Downtown Chicago’s light pollution makes it nearly impossible to see stars in the night sky, yet Gian Lorenzo Ferretti can see nebulas thousands of light years away while standing right on his balcony in the heart of the city.
Since November, Ferretti has been posting his astrophotography on his Instagram (@gianlorenzo_photography), capturing vibrant images of nebulas and galaxies with his telescope from his home in University Village.
“A lot of the people that follow me thought I was photoshopping the photos or creating them on my own,” He said. “I’m not making anything up.”
While he works as an architectural photographer, he has always been passionate about astrophotography even before he knew much about it.
Ferretti captures the pictures using narrow-band filters on his telescopes, the same kind of filters NASA uses on the Hubble Space Telescope, he said. The filters allow narrow light wavelengths to pass through, cutting out all light pollution. They then isolate the gas emissions of the nebula he targets, allowing him to capture these photos.
“A few years ago it would’ve been unthinkable to shoot astrophotography here,” he said. “You can still do something really cool, even if you’re in one of the most light-polluted cities in the U.S.”
However, capturing these photos in such great detail is not easy. Each picture he posts requires six to seven hours of shooting per night and over up to a week of shooting. Ferretti aligns his telescope with Polaris, and his mount tracks the target as it moves through the sky.
After collecting hundreds of images, Ferretti uses software to combine them and bring out all the details in a singular image. Each photo requires up to 60 gigabytes of data and several hours of computer processing, he said.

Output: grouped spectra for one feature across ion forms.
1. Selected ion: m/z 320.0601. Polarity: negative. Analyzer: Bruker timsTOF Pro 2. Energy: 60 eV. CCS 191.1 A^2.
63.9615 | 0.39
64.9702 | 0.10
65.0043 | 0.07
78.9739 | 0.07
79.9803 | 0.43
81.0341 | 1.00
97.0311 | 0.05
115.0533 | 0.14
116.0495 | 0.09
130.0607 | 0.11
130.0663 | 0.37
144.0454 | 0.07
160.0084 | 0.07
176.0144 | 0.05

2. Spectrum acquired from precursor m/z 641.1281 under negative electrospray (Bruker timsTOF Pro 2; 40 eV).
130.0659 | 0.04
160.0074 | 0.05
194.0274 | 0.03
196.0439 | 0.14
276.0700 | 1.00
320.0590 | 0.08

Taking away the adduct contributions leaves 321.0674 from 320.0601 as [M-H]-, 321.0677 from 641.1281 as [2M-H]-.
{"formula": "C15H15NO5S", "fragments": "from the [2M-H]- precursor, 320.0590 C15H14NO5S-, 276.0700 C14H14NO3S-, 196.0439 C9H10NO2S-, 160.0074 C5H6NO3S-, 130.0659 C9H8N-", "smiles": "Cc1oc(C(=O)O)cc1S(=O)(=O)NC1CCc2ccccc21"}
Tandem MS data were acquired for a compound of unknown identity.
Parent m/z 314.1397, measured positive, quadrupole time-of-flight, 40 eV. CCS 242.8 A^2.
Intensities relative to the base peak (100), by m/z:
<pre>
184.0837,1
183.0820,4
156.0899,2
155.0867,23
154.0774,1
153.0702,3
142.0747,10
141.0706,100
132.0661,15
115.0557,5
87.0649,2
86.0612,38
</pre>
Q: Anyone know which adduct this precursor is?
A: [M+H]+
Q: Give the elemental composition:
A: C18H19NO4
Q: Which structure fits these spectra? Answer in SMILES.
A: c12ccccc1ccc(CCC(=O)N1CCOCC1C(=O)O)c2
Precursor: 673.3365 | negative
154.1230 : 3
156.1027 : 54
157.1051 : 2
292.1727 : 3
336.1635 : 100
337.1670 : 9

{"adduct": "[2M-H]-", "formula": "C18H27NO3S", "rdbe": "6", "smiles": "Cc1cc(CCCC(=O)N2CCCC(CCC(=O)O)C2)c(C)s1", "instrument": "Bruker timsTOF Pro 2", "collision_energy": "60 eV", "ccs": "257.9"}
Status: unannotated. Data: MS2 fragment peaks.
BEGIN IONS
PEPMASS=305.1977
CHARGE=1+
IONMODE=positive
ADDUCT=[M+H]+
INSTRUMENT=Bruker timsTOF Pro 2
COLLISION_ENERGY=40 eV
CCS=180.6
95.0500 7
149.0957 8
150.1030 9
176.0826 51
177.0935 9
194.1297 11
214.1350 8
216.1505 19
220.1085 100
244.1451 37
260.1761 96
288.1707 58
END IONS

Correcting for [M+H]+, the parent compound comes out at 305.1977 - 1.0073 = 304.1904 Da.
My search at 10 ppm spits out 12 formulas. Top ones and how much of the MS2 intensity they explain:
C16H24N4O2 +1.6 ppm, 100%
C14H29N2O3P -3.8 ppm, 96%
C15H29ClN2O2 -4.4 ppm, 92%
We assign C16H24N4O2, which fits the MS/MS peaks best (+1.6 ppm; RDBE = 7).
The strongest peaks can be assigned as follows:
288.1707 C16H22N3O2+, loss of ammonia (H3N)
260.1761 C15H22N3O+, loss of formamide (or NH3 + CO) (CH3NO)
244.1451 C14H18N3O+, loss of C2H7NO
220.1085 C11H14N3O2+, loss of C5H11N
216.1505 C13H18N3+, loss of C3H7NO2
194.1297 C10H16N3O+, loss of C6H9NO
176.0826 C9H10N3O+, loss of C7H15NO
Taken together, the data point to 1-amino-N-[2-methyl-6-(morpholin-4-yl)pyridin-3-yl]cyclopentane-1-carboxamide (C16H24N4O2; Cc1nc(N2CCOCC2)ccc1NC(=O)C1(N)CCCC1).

“Once you process all the photos and the details come to life, it is so rewarding, even if it took you a lot of hours and you missed out on some serious sleep,” Ferretti said.
He uses a variety of different telescopes, his largest being 1,000 millimeters. He is able to use smaller lenses to get some of his photos as well, the smallest comparable to the ones used for wedding photoshoots, he said.
The response from fellow Chicagoans has been amazing, although he was originally met with some skeptics. Since then, he has heard from many photographers who are shocked to realize astrophotography is a possibility for them living in such a large city.
Ferretti did not realize astrophotography would be possible when he moved to Chicago two years ago. When he used to live in Minneapolis, Ferretti would drive out of the Twin Cities to a secluded area and shoot amateur photos of the Milky Way.
He said he missed being able to shoot the stars when he moved, but he quickly learned about the concept of narrow-band filters from the internet
He bought a telescope from fellow Instagram photographer Dawn Lowry, who takes her own pictures from Indianapolis. Lowry taught Ferretti how to set up the narrow-band filters and how to use the software and telescopes, mentoring him through the process, Ferretti said.
“Astrophotography requires an immense amount of dedication, and he has been able to learn in such a short period of time the ins and out of it,” Lowry said.
Lowry also taught Ferretti about some of the limitations of taking photos with narrow-band filters, which can only capture certain types of gas and nebulas. In November, Lowry and Ferretti will travel to Texas to an area with almost no light pollution whatsoever, she said.
Ferretti will soon be pointing his camera at the skies over Florida, where he moved over the weekend. While he said he will miss Chicago, his new home will give him the opportunity to shoot broadband targets, such as certain galaxies and planets, which cannot be captured from here.
“It’s encouraging people to try things out, and even in really light-polluted cities you can get some great photos,” he said. “It really shows you how small we are. There is a whole universe surrounding us.”